According to Cheney, Saddam was an ambitious, aggressive, dangerous man with access to vast wealth and technical capacities, including WMD. There was the threat that he would someday soon choke off our access — and that of our friends and allies — to the oil on which we rely, defending his position with “nuclear blackmail.” Therefore, Cheney concluded, the United States must act, lest by waiting it find itself helpless against the man and the weapons he might soon control.
The threat to our supply of oil was, on the surface, an impressive argument — by far the leading edge of the Bush administration’s case for war. But Cheney and others did not ask the obvious question: To whom would Saddam sell his oil, if not on the world market? The alternative customer — the Soviet empire — was no longer in existence! Would he hold it in the ground and starve?
As we now know, the supposed facts that Cheney advanced were not true, and should have been suspect at the time. But the underlying principle did not depend on whether his combination of psychological inference, history and current information was correct, for Cheney believed we were entitled to act on presumption and inference. Cheney held — and holds today — that America’s responsibility is to assume the worst, and to act today to prevent the worst, on the off-chance that the assumption might be correct.
This is the meaning of the declaration — at the outset of the Aug. 26 speech, at West Point and elsewhere by Bush — that the “old doctrines of security do not apply.” Cheney clarified:
“In the days of the Cold War, we were able to manage the threat with strategies of deterrence and containment. But it’s a lot tougher to deter enemies who have no country to defend. And containment is not possible when dictators obtain weapons of mass destruction, and are prepared to share them with terrorists who intend to inflict catastrophic casualties on the United States.”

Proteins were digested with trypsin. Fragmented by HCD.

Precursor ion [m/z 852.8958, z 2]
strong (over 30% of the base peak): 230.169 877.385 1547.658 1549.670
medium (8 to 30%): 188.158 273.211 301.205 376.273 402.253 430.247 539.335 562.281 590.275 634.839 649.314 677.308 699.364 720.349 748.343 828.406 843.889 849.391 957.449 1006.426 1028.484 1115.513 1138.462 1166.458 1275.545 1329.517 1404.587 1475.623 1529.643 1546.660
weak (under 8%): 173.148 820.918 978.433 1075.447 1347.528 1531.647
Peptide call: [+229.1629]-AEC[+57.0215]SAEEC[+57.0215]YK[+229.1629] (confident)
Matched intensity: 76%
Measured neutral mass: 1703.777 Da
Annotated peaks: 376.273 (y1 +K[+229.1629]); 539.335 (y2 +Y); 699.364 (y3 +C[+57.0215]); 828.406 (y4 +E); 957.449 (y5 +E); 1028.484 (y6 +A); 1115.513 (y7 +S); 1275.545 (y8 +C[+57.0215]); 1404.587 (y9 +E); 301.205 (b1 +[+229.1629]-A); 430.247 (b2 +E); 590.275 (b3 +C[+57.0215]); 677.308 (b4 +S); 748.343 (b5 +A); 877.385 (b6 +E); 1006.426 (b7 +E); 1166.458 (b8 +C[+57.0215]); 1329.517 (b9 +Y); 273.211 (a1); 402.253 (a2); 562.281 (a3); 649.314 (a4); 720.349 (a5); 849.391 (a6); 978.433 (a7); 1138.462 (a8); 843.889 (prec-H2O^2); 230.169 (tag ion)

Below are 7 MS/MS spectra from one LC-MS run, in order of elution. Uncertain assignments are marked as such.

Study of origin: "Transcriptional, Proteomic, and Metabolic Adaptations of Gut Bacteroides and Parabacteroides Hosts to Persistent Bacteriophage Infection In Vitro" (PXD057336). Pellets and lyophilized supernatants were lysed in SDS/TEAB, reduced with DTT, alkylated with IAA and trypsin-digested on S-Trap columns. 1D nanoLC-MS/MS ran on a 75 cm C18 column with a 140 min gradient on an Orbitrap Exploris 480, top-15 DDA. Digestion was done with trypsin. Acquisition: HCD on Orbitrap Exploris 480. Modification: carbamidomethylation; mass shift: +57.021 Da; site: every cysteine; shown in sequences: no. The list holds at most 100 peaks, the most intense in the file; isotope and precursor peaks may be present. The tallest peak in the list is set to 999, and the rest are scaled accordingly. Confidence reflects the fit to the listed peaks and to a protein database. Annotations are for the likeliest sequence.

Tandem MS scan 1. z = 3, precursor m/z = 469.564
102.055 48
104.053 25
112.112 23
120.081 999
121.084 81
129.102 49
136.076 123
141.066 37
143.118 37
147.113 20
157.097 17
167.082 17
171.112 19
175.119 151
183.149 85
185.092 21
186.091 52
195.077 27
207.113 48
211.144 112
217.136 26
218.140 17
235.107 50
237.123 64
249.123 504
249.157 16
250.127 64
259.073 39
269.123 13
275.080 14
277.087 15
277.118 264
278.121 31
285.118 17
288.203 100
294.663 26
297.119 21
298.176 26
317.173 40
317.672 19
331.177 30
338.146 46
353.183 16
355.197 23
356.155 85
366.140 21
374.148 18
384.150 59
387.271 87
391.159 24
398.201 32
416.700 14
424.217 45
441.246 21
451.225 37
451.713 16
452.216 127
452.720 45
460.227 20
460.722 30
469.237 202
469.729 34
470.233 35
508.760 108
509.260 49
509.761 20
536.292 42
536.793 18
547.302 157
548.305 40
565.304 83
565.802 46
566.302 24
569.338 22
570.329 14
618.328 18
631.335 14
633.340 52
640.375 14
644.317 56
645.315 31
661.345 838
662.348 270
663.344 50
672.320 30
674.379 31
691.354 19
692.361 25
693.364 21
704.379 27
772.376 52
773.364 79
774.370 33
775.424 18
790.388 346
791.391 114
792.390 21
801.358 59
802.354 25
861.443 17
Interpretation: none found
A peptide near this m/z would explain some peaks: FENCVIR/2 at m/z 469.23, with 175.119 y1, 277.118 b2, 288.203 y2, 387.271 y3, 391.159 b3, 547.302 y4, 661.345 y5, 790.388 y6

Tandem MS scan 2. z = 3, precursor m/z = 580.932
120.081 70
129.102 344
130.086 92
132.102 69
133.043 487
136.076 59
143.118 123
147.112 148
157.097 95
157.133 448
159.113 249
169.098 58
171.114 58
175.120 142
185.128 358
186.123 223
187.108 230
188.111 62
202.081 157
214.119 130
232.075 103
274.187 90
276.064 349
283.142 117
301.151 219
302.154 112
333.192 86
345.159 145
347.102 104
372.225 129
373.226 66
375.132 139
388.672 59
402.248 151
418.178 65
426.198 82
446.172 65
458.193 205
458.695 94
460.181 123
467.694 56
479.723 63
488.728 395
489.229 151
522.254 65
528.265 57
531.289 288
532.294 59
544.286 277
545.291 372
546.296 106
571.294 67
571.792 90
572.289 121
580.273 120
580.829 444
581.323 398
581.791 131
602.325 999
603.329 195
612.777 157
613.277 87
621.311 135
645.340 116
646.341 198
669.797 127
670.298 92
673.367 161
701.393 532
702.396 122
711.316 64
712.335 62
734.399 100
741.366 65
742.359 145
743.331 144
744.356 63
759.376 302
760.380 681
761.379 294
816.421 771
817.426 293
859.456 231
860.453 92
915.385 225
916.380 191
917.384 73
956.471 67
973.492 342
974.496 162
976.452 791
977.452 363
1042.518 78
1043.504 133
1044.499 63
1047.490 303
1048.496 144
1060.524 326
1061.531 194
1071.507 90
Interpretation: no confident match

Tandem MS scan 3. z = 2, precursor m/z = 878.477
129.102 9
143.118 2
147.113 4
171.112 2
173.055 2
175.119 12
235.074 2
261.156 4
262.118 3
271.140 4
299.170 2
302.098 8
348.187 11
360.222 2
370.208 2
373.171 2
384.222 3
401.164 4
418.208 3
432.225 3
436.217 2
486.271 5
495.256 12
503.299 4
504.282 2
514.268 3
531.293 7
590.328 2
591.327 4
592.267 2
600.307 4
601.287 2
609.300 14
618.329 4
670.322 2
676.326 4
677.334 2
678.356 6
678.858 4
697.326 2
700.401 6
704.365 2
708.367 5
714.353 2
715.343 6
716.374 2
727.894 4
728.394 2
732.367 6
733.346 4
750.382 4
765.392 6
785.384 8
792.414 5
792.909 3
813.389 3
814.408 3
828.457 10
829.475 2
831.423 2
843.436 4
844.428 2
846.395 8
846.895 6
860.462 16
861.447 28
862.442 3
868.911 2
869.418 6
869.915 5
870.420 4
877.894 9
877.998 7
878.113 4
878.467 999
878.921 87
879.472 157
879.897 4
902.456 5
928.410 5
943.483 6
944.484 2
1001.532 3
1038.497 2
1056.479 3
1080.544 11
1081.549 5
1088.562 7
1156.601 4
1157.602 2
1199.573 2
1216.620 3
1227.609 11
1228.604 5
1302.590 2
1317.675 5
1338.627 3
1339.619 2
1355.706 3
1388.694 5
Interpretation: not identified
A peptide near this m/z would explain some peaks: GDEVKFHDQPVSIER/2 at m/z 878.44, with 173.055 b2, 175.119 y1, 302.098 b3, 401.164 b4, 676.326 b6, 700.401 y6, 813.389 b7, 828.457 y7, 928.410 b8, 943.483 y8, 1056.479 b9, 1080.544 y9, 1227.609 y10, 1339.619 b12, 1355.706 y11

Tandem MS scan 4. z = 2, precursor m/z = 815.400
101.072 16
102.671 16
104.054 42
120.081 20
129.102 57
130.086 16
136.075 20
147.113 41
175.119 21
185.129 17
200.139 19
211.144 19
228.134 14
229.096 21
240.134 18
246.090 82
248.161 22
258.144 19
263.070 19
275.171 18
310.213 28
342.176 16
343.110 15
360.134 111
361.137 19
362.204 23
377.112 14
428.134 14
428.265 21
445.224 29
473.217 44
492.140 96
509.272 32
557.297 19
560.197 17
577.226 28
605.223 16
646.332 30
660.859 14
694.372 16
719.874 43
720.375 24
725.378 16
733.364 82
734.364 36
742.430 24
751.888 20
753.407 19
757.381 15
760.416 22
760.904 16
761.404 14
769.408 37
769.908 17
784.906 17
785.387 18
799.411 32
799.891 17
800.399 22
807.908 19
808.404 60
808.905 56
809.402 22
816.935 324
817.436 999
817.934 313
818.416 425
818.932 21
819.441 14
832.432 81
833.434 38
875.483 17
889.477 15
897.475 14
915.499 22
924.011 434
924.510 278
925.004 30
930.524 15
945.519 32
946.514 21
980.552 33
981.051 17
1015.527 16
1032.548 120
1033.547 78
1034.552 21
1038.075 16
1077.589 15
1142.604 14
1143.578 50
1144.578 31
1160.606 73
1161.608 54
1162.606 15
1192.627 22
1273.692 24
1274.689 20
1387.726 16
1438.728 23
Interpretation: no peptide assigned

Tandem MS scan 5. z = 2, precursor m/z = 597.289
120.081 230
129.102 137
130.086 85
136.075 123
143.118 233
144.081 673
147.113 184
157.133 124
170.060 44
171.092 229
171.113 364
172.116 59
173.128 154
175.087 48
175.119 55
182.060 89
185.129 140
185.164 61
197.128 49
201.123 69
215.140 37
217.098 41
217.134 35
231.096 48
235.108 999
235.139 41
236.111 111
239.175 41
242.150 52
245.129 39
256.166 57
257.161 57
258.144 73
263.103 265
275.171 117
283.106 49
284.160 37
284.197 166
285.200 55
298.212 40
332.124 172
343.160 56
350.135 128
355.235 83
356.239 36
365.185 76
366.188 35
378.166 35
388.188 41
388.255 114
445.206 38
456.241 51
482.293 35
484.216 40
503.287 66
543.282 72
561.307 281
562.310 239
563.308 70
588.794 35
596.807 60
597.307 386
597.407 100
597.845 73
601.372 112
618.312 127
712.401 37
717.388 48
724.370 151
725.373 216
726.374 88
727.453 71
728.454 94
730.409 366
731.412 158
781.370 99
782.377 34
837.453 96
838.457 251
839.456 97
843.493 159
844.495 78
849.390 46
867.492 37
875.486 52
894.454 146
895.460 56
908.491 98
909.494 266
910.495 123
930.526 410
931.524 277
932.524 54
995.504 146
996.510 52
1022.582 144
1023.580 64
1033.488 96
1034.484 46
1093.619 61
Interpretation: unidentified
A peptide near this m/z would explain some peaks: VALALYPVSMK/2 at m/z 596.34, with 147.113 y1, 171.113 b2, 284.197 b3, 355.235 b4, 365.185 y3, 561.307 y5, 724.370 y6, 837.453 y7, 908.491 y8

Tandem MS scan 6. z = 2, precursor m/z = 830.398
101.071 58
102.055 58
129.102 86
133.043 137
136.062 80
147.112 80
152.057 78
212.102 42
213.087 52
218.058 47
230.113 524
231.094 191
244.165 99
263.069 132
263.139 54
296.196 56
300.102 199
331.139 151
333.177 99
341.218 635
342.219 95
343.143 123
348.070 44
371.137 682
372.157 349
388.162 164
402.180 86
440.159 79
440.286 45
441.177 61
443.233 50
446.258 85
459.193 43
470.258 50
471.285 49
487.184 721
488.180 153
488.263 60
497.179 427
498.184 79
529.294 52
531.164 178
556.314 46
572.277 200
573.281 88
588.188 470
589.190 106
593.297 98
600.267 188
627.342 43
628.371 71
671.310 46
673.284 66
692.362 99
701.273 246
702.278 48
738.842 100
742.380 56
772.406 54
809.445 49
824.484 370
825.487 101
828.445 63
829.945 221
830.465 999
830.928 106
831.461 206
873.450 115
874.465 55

The claim that “containment is not possible when dictators obtain weapons of mass destruction” was false on its face. What about the Soviet Union? That country, governed by dictators, had many such weapons. And yet it was contained with great success for four decades. The Soviet Union collapsed in the end without inflicting so much as a single external casualty from any of these weapons. Nor did the Soviets ever contemplate sharing agents of mass destruction with terrorists, despite manifold Western fantasies (and James Bond movies) to that effect.
But Cheney’s assertion, though nonsensical as stated, was not inconsistent with his core beliefs. He had always rejected the doctrines of deterrence and containment — even as they applied to the Soviet Union. His position in 2002 was not a new one, crafted by strategists thinking afresh about the world after the Cold War. It was, instead, a direct return to the fantasy of world domination, powered by the atomic monopoly, that took hold in American military minds in the immediate aftermath of World War II, and that threatened the security and survival of the world for 20 years after that.
Preventive self-defense is nothing else than the most dangerous subterranean tendency of Cold War bombardiers LeMay and Power, who favored an unprovoked first strike against the Soviet Union. It is the doctrine rightly ridiculed in “Dr. Strangelove,” resurrected and brought to you live in the nightmare we call Iraq.
James K. Galbraith organized a conference on the “Crisis in the Eurozone” at the University of Texas at Austin on November 3-4. Papers and presentations can be found at http://tinyurl.com/3kut4k5, along with a video archive of the full meeting. More James K. Galbraith.